The second conceptual misalignment that triage does not explicitly incorporate the needs of local people (Table 2) also emerges from an increased focus on more socio-ecological systems in conservation and management. As many arctic Indigenous people use wildlife through harvest, the persistence of certain species directly affects food security (Power, 2008). Prioritizing monitoring decisions based on likelihood of persistence of species or population does not take into account the cultural, social and physical value of species to local people. For example, the Ivory Gull is both near threatened and a species that has generated local concern over declines; it has traditionally been hunted and although not a principle food source, it is highly valued by local people (Gilchrist and Mallory, 2005). A triage approach based on probability of species survival alone might consider Ivory Gulls a candidate for monitoring triage. Long term persistence of the Ivory Gull may be limited by rapid increases in heavy methyl mercury burden from anthropogenic mercury, increases in other contaminants (Braune et al., 2007; Bond et al., 2015), and also by the species' strong association with sea ice and changes in wintering conditions (Gilchrist and Mallory, 2005; Spencer et al., 2015). However, the value of Ivory Gulls to local people may render such a triage approach inappropriate.

Arctic Ecological Characteristics and Triage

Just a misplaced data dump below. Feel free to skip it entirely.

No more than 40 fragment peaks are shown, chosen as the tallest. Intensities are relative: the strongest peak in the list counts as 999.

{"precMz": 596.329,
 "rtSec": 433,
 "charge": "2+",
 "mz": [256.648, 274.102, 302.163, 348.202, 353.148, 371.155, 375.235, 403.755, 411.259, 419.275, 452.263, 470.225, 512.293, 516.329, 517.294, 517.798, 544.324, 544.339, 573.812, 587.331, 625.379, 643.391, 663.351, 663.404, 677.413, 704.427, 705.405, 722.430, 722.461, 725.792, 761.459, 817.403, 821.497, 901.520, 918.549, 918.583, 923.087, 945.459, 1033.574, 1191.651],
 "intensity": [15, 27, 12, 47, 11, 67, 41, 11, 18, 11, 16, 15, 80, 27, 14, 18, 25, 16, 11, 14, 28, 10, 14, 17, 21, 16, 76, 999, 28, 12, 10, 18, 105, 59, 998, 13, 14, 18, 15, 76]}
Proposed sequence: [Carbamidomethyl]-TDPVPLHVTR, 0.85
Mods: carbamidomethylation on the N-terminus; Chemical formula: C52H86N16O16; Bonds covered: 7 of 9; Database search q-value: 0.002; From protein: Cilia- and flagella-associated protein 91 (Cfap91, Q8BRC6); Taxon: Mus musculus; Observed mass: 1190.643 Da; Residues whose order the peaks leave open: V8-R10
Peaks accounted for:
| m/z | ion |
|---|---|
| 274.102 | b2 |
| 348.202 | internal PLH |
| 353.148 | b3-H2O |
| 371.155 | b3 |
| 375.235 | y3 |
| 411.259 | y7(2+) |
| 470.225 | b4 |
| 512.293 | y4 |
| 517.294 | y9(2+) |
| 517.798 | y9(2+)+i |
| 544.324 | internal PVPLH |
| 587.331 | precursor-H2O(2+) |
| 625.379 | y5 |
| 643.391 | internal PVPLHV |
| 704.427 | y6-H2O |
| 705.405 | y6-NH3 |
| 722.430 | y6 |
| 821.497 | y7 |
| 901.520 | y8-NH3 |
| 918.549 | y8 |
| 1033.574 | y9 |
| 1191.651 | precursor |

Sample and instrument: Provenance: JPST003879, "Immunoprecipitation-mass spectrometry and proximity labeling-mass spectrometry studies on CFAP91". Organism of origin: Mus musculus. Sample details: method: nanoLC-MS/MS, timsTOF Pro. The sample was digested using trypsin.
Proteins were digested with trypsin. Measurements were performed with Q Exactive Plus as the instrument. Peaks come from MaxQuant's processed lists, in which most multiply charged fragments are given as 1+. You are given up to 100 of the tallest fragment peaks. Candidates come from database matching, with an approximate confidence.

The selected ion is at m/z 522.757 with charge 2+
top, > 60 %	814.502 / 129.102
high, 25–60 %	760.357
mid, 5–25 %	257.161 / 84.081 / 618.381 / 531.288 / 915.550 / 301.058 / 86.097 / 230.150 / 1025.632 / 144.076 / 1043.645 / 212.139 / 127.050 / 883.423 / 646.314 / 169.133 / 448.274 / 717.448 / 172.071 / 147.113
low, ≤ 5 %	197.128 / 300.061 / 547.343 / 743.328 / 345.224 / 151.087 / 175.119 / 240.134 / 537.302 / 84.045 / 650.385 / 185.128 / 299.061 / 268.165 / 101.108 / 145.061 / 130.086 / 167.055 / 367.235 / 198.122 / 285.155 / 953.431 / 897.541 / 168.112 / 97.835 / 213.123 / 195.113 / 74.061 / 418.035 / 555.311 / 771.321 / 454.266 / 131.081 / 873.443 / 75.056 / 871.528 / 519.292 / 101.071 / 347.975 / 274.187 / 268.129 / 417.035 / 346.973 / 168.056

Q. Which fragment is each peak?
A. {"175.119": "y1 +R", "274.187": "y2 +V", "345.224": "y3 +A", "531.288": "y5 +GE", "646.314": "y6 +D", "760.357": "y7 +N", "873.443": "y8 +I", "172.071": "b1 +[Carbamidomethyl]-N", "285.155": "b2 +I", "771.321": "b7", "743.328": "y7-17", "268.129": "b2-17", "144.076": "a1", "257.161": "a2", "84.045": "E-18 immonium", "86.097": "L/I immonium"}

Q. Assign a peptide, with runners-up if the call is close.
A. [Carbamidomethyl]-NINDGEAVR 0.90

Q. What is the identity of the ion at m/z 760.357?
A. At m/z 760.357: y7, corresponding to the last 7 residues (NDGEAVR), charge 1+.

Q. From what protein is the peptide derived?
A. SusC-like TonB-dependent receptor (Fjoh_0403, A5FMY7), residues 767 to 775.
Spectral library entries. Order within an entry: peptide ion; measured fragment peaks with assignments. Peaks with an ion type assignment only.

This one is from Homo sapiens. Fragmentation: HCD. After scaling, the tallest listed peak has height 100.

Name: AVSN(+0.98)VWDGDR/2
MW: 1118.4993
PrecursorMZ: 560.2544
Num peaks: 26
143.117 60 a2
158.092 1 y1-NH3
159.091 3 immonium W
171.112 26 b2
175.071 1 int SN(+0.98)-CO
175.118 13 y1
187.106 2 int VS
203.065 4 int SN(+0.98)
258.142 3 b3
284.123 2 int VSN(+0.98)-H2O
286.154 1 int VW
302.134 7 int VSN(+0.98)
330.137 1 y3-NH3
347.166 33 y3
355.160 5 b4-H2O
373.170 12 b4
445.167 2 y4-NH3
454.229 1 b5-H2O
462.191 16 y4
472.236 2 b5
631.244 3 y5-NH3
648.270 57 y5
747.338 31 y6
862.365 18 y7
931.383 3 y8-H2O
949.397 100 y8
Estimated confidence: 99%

Two apparently contrasting views in response to triage were that a key goal in the Arctic was to conserve abundance to maintain species functions in ecosystems, and that the low species richness in the Arctic leads to low functional redundancy, meaning it was critical to not allow extinction of rare species. The need to conserve abundance could support the concept of triage, where focus should be given to dominant rather than rare species. The potential for conservation of abundance also partly reflects the current situation in the Arctic, where more large-scale ecological and social processes remain from ancestral times and therefore there is still the opportunity to conserve abundance (Chapin et al., 2006, Table 2). Changes in abundance of widely distributed dominant species in the Arctic might have substantial or even disproportionate ecological and social consequences relative to lower abundance species (Chapin et al., 2006; Díaz et al., 2006). A lack of functional redundancy in the Arctic was proposed in opposition to triage by one participant (Table 2). The Arctic is characterized by low species diversity and relatively simple food webs, which might lead to lower resilience to loss of species. This lack of functional redundancy has been used to suggest that allowing certain species to go extinct may have greater ecological consequences than in lower latitudes (Post et al., 2009) and highlights a potential need not to limit monitoring to abundant and widespread species. Relevant to both arguments is the existence of ecological (Power et al., 1996) or cultural keystone species (Garibaldi and Turner, 2004), which could be problematic to an abundance-driven monitoring agenda. Identifying keystones and ecosystem engineers (where species have a large role but this can be driven by abundance) with respect to arctic ecosystems and cultures should be core to developing monitoring agendas.